An escrow account is a special account that mortgage companies set up in conjunction with your mortgage account, and it is used to pay your taxes, insurance and mortgage insurance. Escrow accounts are sometimes referred to as escrows or an impound account.
When you close on a home and take out a mortgage loan, most loan programs and lenders require an escrow account to be set up. At closing, monies for property taxes, insurance and mortgage insurance are deposited into your escrow account. In most areas of the country, property taxes are paid annually or twice per year. Homeowner’s insurance is paid annually on the anniversary date of the closing of your house. Mortgage insurance is paid monthly from your escrow account to the mortgage company.
The mortgage company will calculate your taxes and insurance based on a monthly amount. These monthly amounts will be added to the base (principal & interest - P&I) mortgage payment giving you a total mortgage payment known as your PITI payment – principal, interest, taxes & insurance.
When you close on a home, the lender will require that the homeowner’s insurance is paid in full, in advance for one year, and if property taxes are due within 60 days of the closing date, they will be paid in advance too for whatever amount is due, 6 or 12 months.
When the escrow account is initially set up, the mortgage lender will require that a few months each of taxes and insurance money be deposited into the escrow account. The amount varies depending on due dates. Mortgage companies need to make sure that enough money is collected up-front to cover the bills when they come due, and federal loan servicing rules and regulations allow mortgage servicers to have a cushion built into the account in case of increase in the amount due over the year. So, as part of your closing costs, you will be required to pay into your escrow account an amount of taxes and insurance that allow for enough money plus the cushion to be in your account when the next bills become due.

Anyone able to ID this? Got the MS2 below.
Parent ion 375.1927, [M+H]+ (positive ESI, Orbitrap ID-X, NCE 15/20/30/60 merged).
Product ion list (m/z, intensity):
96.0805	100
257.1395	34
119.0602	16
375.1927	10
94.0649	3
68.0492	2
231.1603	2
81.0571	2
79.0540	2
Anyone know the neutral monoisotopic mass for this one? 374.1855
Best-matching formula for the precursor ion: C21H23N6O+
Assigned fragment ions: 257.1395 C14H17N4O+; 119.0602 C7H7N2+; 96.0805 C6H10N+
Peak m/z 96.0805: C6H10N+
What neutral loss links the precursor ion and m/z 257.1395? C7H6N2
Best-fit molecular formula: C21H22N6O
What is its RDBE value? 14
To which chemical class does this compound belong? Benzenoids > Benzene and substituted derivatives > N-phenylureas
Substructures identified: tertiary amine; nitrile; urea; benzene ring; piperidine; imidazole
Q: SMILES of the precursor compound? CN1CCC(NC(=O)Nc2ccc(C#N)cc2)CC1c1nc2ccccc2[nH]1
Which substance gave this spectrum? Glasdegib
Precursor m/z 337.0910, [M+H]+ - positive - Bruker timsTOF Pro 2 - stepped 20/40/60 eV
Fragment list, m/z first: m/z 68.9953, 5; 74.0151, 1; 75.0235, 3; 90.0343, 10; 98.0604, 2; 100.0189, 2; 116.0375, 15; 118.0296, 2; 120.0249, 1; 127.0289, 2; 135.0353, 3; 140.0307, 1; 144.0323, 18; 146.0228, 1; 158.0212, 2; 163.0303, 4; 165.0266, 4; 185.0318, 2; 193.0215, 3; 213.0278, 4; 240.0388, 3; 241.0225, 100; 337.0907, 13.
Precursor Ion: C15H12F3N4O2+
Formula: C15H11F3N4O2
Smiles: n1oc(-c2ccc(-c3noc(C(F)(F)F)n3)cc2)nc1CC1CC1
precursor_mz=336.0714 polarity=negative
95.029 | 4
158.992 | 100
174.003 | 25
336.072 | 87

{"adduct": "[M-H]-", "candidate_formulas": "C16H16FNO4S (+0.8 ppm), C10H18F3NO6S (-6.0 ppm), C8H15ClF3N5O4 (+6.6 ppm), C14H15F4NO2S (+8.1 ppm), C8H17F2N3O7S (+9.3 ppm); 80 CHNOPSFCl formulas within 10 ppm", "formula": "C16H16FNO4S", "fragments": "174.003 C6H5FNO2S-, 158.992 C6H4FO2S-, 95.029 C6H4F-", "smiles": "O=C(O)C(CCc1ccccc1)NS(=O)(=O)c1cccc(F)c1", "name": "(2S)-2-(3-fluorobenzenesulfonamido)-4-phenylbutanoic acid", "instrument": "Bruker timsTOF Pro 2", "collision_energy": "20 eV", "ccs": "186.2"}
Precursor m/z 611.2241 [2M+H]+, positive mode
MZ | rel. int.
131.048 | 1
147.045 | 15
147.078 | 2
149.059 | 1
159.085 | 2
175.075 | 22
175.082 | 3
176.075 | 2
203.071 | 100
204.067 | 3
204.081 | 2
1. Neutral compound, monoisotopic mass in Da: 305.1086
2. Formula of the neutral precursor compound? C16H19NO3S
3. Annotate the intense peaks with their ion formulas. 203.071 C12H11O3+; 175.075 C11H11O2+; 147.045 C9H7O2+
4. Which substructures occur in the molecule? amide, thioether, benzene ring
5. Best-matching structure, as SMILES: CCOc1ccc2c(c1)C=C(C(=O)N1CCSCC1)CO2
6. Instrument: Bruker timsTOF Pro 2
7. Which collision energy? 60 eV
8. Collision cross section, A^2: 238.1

Annually, your mortgage servicer is required to do an accounting of this escrow account. If the account is found to be short, you will be required to make up the shortage, or if there is a surplus, you will be refunded the surplus. If there is a shortage, most mortgage servicers will take a one-time payment or allow you to spread the shortage over the next 12 payments. Please note that if you are short, you not only need to make up the shortage, but your monthly PITI payment will increase to cover the increase in property taxes or insurance premiums.
FHA, VA, USDA loans and conventional loans with less than a 20% payment require an escrow account. Many other loan programs allow for the homebuyer to request a waiver to not have an escrow account. For most homebuyers and first-time homebuyers, an escrow account is a great idea.